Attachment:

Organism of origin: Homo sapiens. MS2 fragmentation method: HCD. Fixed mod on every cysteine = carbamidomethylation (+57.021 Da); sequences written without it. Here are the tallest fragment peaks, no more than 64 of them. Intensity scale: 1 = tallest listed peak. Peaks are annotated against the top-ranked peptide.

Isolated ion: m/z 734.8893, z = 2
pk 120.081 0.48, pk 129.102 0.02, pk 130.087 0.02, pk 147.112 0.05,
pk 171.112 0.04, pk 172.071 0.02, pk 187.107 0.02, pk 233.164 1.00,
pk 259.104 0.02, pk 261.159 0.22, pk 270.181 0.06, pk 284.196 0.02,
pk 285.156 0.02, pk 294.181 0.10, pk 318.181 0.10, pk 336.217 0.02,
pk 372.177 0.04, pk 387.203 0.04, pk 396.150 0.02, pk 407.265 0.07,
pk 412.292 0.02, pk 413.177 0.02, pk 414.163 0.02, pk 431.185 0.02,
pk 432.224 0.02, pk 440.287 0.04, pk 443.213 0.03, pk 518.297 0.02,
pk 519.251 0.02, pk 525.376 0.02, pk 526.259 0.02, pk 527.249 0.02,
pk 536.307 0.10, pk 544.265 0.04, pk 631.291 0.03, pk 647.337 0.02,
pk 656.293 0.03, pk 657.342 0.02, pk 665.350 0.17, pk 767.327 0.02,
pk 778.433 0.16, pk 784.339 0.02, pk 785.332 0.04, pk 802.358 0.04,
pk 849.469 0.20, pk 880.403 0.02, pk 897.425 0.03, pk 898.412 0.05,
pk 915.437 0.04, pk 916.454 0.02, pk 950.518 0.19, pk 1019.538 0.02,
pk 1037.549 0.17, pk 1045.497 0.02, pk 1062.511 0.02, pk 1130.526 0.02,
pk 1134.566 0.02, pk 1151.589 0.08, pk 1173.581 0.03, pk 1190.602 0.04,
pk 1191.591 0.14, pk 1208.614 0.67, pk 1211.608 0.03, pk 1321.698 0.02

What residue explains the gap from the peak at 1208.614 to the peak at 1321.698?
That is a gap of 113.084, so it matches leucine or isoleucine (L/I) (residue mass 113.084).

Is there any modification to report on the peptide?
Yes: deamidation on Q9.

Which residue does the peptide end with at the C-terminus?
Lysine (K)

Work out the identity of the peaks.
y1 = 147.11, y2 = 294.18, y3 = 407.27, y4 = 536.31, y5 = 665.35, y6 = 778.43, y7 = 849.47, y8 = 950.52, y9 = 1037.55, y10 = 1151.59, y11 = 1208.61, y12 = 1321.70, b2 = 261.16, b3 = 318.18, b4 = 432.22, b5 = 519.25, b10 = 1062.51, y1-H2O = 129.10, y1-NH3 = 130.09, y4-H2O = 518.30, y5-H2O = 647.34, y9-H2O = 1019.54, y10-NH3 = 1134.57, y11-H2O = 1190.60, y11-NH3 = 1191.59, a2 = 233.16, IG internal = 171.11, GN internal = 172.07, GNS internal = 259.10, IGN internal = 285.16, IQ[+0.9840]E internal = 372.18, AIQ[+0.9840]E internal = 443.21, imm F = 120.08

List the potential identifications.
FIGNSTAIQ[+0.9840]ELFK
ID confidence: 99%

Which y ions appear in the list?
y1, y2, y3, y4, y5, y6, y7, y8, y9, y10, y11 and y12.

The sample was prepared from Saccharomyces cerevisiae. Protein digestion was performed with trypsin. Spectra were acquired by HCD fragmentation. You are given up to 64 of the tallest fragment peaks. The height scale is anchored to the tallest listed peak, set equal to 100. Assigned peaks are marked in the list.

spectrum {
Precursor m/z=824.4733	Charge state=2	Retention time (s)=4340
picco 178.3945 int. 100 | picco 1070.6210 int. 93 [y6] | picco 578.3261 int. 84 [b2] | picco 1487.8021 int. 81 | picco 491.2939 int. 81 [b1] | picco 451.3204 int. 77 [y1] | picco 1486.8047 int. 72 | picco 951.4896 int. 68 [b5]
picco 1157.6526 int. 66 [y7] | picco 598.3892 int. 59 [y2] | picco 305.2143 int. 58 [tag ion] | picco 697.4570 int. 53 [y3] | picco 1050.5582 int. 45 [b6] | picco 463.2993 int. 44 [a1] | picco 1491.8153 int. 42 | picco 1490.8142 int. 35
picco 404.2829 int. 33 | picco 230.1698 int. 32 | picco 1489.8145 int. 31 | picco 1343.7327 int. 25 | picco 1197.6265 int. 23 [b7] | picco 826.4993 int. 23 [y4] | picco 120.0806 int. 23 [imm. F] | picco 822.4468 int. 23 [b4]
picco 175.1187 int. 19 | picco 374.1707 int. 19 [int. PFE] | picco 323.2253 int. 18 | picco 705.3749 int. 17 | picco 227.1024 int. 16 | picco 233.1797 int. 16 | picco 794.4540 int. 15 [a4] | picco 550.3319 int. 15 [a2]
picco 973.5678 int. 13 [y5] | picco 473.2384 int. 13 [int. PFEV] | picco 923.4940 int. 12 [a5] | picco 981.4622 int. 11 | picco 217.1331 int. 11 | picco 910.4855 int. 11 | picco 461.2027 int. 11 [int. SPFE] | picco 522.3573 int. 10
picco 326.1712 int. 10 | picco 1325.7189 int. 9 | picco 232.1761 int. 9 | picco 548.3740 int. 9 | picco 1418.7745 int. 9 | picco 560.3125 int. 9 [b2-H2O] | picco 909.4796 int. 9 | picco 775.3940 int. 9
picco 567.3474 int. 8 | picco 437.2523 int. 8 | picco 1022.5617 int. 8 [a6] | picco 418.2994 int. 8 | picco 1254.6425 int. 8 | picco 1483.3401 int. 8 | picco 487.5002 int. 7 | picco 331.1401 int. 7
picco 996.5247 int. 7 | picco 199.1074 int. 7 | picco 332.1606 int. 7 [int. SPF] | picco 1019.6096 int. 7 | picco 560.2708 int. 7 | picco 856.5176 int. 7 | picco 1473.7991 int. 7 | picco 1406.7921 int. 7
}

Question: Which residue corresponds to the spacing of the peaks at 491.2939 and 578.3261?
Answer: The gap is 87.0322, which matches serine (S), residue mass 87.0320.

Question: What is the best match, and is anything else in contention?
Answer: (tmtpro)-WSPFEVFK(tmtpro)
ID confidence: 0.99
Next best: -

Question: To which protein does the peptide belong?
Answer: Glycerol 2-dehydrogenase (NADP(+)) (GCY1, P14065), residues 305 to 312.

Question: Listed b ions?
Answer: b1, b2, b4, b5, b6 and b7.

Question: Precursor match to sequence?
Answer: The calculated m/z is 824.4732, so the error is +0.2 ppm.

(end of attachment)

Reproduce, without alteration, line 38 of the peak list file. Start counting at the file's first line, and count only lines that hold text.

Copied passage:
picco 175.1187 int. 19 | picco 374.1707 int. 19 [int. PFE] | picco 323.2253 int. 18 | picco 705.3749 int. 17 | picco 227.1024 int. 16 | picco 233.1797 int. 16 | picco 794.4540 int. 15 [a4] | picco 550.3319 int. 15 [a2]